Violent demonstrations in Iraq against prolonged blackouts as mercury soars

Iraqis rally outside the provincial council building in Basra, Iraq, on May 25, 2021 to protest power cuts. (AP file)
Iraqis rally outside the provincial council building in Basra, Iraq, on May 25, 2021 to protest power cuts. (AP file)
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Updated 10 July 2021

Violent demonstrations in Iraq against prolonged blackouts as mercury soars

Violent demonstrations in Iraq against prolonged blackouts as mercury soars
  • Govt says few pay utility bills, with many stealing power by hooking up lines illegally to main lines

KARBALA, Iraq: Hundreds of Iraqis demonstrated on Friday in several southern towns and at a government-run power plant against prolonged electricity cuts as the mercury soars.

“We want electricity to be restored and if it isn’t we’re not leaving this plant. We’re going to stay put and shut it down,” demonstrator Diaa Wady said outside Al-Khairat electricity station near Karbala.

The predominantly male crowd surrounded and attacked the car of an official, smashing its rear window and shouting.

“We are peaceful protesters who are here only for our rights. Our demand is for electricity to return and if it doesn’t we’ll bring our tents and camp out,” said frustrated demonstrator Sajjad Aoun Al-Kiriti.

With daily highs topping 50° Celsius for several days in succession, dozens also protested Friday in other southern provinces such as Maysan, Wasit and Al-Kut.

The Electricity Ministry says the blackouts, which started last week in the south before spreading to the rest of Iraq, were caused by unexplained attacks on power lines.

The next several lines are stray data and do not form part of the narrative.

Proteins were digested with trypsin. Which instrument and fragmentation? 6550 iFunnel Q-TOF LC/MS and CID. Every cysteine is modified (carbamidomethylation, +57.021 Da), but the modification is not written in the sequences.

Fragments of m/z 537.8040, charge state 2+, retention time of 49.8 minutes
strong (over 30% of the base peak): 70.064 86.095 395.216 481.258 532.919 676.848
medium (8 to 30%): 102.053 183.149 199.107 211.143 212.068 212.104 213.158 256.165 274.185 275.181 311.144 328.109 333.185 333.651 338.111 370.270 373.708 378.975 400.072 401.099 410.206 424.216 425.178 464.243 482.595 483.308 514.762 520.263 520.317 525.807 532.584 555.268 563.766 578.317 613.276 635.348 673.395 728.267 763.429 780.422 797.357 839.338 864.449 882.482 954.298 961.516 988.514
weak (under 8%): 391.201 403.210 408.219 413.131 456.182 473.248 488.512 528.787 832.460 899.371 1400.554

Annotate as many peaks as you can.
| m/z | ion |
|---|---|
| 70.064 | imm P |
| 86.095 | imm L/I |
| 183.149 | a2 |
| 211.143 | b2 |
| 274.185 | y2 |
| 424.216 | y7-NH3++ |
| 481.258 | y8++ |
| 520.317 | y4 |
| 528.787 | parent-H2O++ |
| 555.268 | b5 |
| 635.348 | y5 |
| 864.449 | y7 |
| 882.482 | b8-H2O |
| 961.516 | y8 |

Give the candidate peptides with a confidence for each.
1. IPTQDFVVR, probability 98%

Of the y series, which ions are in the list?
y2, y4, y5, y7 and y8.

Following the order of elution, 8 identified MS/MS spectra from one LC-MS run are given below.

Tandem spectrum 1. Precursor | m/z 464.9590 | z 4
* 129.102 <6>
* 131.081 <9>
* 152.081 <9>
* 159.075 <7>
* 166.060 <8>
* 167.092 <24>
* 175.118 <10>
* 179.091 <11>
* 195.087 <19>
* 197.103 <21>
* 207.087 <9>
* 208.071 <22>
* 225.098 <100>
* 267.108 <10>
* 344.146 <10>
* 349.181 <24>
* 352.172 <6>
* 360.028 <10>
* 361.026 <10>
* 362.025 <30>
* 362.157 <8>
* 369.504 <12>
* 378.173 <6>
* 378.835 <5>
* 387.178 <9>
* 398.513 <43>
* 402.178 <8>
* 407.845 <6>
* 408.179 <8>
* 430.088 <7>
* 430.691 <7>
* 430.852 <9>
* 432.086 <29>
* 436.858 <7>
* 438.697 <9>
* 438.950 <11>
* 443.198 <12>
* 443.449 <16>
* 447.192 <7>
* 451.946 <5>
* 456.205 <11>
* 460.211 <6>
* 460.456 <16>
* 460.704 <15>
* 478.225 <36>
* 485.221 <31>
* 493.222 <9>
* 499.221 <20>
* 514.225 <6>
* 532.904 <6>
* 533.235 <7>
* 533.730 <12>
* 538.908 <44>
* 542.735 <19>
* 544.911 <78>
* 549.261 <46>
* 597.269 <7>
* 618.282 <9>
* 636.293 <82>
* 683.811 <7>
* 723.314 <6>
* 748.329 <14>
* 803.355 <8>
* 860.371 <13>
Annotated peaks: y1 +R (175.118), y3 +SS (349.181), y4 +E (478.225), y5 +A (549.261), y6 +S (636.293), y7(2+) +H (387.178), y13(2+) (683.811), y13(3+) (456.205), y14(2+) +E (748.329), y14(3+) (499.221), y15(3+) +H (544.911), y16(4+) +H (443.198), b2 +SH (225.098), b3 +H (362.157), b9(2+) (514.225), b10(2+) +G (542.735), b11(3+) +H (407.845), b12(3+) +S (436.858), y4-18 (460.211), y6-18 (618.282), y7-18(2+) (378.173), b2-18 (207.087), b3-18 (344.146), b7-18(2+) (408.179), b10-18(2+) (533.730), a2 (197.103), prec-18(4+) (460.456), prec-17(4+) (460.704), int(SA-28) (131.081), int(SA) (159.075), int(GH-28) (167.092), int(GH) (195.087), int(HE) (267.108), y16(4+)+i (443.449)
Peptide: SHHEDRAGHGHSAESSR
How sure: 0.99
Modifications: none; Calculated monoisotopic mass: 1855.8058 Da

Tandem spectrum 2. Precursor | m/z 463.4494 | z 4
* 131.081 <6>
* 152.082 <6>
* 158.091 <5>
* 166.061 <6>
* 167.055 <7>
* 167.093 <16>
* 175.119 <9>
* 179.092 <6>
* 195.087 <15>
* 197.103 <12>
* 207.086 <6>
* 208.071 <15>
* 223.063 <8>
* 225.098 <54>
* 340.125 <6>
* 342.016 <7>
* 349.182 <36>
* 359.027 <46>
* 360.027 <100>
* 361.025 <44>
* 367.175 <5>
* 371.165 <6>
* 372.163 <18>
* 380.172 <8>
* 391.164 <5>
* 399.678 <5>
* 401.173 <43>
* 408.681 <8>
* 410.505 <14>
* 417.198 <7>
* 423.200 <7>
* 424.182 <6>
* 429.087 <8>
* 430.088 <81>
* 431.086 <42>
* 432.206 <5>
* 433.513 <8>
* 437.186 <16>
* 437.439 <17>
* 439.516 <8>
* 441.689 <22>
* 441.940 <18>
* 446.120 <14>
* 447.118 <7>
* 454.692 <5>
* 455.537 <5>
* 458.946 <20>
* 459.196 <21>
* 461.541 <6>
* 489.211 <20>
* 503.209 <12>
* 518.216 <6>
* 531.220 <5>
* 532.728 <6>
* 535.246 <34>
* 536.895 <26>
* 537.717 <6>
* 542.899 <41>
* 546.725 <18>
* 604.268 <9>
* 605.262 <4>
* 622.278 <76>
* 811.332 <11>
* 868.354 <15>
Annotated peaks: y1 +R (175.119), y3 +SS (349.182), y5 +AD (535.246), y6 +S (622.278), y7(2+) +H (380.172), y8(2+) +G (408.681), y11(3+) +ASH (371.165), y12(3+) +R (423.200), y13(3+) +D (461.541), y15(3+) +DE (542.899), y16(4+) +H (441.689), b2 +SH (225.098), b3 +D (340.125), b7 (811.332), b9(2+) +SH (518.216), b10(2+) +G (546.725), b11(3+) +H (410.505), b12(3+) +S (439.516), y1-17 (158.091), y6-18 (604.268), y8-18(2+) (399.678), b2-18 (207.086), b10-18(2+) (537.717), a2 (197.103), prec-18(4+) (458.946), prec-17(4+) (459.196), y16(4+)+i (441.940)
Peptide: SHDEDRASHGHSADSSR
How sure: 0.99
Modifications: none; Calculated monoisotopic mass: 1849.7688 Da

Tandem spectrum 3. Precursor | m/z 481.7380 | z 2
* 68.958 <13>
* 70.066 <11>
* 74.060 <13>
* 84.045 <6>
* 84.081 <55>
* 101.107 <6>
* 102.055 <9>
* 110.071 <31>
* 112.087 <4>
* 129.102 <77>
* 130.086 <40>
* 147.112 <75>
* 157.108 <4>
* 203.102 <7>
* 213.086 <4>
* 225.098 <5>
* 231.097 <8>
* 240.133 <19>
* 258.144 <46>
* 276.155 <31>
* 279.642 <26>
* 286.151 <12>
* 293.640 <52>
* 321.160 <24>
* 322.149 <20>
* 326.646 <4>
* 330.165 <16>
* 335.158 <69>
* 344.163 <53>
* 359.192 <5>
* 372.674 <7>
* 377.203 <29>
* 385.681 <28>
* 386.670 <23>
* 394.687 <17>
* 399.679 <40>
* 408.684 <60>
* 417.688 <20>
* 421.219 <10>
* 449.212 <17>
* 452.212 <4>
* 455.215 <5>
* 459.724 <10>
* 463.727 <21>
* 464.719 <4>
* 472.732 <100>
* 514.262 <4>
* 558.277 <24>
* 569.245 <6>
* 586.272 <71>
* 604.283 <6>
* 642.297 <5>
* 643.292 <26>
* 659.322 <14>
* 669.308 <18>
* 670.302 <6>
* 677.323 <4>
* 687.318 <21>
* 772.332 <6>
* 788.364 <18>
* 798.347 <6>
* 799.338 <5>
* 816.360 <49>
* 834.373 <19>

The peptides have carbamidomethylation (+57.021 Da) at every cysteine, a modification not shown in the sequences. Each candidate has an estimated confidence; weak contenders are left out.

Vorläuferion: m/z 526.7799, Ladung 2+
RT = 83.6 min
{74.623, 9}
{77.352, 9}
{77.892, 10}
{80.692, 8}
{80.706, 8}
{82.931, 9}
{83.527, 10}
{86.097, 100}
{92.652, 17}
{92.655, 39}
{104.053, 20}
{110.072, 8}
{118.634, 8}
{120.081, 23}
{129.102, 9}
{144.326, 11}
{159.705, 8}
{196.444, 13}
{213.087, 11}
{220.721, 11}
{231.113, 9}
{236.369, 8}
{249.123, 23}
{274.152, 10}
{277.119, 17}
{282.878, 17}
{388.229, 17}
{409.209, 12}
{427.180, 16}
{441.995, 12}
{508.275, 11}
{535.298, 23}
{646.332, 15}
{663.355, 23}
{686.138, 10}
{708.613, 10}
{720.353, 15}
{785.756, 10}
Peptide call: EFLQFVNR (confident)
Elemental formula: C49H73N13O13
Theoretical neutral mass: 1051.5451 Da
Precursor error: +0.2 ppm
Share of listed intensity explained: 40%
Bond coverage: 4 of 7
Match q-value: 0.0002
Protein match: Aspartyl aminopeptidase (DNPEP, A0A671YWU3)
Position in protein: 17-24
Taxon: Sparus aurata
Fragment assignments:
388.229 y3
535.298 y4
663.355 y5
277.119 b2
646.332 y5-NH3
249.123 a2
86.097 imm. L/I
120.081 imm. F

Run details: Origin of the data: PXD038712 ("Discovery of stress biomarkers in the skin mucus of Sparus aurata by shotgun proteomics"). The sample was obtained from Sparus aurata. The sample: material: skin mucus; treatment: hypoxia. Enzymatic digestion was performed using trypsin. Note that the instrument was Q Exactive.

FASTFACTS

Iraq buys gas and power from Iran to supply about a third of its power sector, dilapidated by decades of conflict, poor maintenance and corruption.

But Iran decided last month to cut crucial power supplies to its neighbor, saying the Iraqi electricity ministry owes it more than $6 billion in arrears.

“Someone is trying to destabilize the country and sow chaos,” ministry spokesman Ahmad Moussa said on television.

Electricity Minister Majed Hantoosh resigned in late June, a day before Tehran announced its cutback in supplies. It was the 18th year in succession that Iraq’s minister of electricity has failed to survive the summer season.

Boiling temperatures and power outages often go hand in hand during the summer months in Iraq, but there are other factors behind the latest crisis.

Iraq says it is unable to pay because of US sanctions on money transfers to Iran, a deep financial crisis compounded by lower oil prices, and the pandemic.

The government in Baghdad also says few consumers are paying their utility bills, with many stealing electricity by hooking up lines illegally to power mains.

The spate of power cuts has exposed a deep divide between the heatwave haves and have-nots.

While relatively well-off residents of Baghdad can afford generators that crank into action when the national grid falters, others have been struggling to cope without air-conditioning for days.

Government employee Sadiq Sadkan pays about $200 per month to access a generator supplying his middle class neighborhood during blackouts. “I’ve got a gold standard subscription to a private generator, which works 24 hours a day ... it can turn on any time of the day,” Sadkan said.

Seif Talib, a 29-year-old filmmaker who lives in Basra, tries to cope with the heat by scheduling the shooting of outdoor scenes in the spring and saving indoor scenes and editing for the summer.

Talib said that at his home the power has been off more than 12 hours each day since mid-June. His one-year-old daughter cries at night in discomfort, and Talib said he felt increasingly stressed. “Temperatures higher than 50° are normal for us. But the electricity, too? That’s such a complicated problem,” he said.


US appreciates Kuwait’s support for mutual return to compliance with Iran nuclear agreement: Blinken

US appreciates Kuwait’s support for mutual return to compliance with Iran nuclear agreement: Blinken
Updated 10 sec ago

US appreciates Kuwait’s support for mutual return to compliance with Iran nuclear agreement: Blinken

US appreciates Kuwait’s support for mutual return to compliance with Iran nuclear agreement: Blinken